c. Home births are another alternative for pregnancies
predetermined to be low risk.
3. Prepared childbirth. Methods of prepared childbirth help
parents rehearse the sensations of labor.
26. A.Programs emphasize educational, physical,
and emotional preparation for the birth process
and use of a coach.
B. Women who participate in birthing programs
report favorable effects.
C. Leboyer claimed a gentle birth has benefits
for the child.
27. Lamaze birth philosophy
Integral to the work of Lamaze International is a fundamental philosophy of
Birth is normal, natural, and healthy.
The experience of birth profoundly affects women and their families.
Women's inner wisdom guides them through birth.
Women's confidence and ability to give birth is either enhanced or diminished
by the care provider and place of birth.
Women have the right to give birth free from routine medical intervention.
Birth can safely take place in birth centers and homes.
Childbirth education empowers women to make informed choices in health
care, to assume responsibility for their health, and to trust their inner wisdom.
28. Medicinal aids to birth
Despite good psychological preparation, the mother may
experience considerable pain, which can be made bearable
through pain-reducing drugs such as narcotics or other
a. The most common anesthetics are epidural and spinal,
which allow the mother to remain awake and alert during
b. A general or local anesthetic delays the recovery of the
mother as well as the bonding between mother and child.
29. Pain in childbirth
5. Perceptions of pain during childbirth
a. It is difficult to determine how much discomfort or
distress a laboring woman is in and how to respond
b. There are cultural differences in the perceptions of
30. Problems during labor and delivery (1 of 3)
Faulty power is the failure of the uterus to contract
strongly enough to make labor progress to an actual
delivery. Induced labor can be stimulated by the hormone
2. A faulty passageway condition occurs when the
placenta develops so close to the cervix that it blocks the
baby's passage down the birth canal during labor. This
condition is called placenta previa.
31. Problems with Labor and Delivery (2 of 3)
3. A faulty passenger condition occurs when problems exist with
the baby's position or size. Usually babies enter the birth canal
head first, but occasionally one turns in the wrong direction
during contractions. Forceps sometimes are used to remedy the
4. In a Caesarean section, the mother receives a general
anesthetic and the baby is removed surgically. Techniques for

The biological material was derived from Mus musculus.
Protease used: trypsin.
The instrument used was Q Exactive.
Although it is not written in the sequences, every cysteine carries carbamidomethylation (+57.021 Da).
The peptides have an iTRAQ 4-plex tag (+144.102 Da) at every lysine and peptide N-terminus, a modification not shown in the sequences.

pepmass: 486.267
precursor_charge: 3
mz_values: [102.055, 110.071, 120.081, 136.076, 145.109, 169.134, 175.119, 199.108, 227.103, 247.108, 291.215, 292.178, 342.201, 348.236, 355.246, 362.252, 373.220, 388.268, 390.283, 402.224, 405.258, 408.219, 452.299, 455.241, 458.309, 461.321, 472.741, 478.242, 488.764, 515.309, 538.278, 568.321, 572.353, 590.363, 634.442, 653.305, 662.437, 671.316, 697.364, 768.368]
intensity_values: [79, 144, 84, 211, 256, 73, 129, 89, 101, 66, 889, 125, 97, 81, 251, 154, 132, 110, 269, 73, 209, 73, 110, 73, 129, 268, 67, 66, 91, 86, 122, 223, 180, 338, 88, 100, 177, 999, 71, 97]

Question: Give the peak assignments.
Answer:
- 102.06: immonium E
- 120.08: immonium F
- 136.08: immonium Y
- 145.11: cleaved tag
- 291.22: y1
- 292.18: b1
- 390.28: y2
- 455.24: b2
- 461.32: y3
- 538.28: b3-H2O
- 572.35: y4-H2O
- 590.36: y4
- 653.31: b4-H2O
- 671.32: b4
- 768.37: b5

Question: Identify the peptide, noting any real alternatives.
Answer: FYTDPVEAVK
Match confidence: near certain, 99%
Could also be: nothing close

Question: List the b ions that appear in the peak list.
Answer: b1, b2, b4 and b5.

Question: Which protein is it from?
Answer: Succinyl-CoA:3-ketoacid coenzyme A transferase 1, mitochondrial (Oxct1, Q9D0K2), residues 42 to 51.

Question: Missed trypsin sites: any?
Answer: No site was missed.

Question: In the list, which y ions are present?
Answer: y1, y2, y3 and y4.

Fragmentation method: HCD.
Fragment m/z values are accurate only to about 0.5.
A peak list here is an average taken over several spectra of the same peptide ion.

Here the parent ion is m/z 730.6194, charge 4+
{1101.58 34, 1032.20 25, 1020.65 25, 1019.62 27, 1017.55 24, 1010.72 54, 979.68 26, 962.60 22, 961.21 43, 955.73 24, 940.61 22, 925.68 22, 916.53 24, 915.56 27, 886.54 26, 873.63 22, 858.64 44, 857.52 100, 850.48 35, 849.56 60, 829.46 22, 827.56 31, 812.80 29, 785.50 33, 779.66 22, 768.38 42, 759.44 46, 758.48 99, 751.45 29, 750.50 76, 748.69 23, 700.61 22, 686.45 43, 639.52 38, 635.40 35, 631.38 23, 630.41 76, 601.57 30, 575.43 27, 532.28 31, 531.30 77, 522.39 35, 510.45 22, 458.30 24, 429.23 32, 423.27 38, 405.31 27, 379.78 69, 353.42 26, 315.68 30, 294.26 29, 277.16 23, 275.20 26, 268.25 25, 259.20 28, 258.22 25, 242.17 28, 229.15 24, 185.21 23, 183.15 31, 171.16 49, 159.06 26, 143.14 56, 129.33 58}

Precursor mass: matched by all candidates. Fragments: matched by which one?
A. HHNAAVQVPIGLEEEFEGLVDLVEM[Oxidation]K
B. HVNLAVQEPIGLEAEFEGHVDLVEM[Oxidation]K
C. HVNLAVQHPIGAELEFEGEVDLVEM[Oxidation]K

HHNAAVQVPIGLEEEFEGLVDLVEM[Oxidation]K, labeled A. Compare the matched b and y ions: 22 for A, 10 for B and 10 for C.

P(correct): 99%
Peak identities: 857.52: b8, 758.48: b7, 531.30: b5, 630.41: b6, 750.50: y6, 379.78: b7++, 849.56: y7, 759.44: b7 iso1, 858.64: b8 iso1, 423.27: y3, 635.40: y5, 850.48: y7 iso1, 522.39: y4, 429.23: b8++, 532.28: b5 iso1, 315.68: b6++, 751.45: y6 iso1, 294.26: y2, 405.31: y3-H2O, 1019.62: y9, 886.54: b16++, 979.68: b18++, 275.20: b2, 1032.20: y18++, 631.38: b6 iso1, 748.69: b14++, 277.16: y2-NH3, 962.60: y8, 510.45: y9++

this surgery have improved; however, a common criticism is that
too many Caesareans are performed.
32. Problems with Labor and Delivery (3 of 3)
To deal with such problems, in most hospitals,
electronic fetal monitoring is used to record
uterine contractions and the fetal heart rate.
33. Low-birth weight infants
Normal is around 7.5 pounds
Low-birth weight is 5.5
pounds or less
6 or 7 percent of all births in
At risk for developmental,
neurological, and health
34. Pre-term Babies
More than three
At risk for
35. Negative Prenatal Influences on the Child
Window of opportunity
concept--critical time of
Teratogen is any substance
or influence that can interfere
with or damage a child’s
36. Teratogenic Medicinal drugs
Thalidomide is a sedative, also an anti-nausea
drug--but deforms children.
Diethylstilbestrol (DES) was used to prevent
miscarriages but causes damage to reproductive
systems of offspring.
Other potentially harmful prescribed drugs are
accutane, streptomycin, and tetra-cycline.
37. Teratogenic non-medicinal drugs (1 of 3)
Is stored in fatty tissues of
Placenta is no barrier
Babies are born with psych.
if not physical addiction
An opiate not totally unlike
morphine, but more addictive
Newborn babies of heroin
addicts vomit, tremble, cry,
and have fever, disturbed
sleep, and abnormal cries
39. Fetal alcohol syndrome
CNS damage, heart defects,
small head, distortion of joints,
and abnormal facial features
Are evident in their inability to
pay attention or maintain
Nicotine and carbon
monoxide interfere with fetal
Smoking is associated with
low birth weight,
spontaneous abortion, higher
infant mortality, and poor
41. Maternal Diseases (1 of 2)
Rubella, or German measles. Disastrous in first
Syphilis and gonorrhea. Blindness, jaundice,
anemia, pneumonia, skin rash, early death. Silver
nitrate in the eyes.
Genital herpes. (1) Disease of skin and mucous
membranes, or (2) blindness, permanent brain
damage, seizures, and developmental delay.
42. Maternal diseases (2 of 2)
Cytomegalovirus (CMV). High risk for infants;
jaundice, microcephaly, deafness, and eye
Toxoplasmosis. Parasite from uncooked meat
and cat feces. Low birth weight, enlarged liver
and spleen, microcephaly, anemia, and
calcifications in the brain.
43. Home Factors
“Babies having babies”-own growth is not complete
Pelvic cradle not ready
Threat to education
Responsibility not yet
Seven to Eight percent
of pregnant women are
beaten by partners; most
more than once
High rate of miscarriage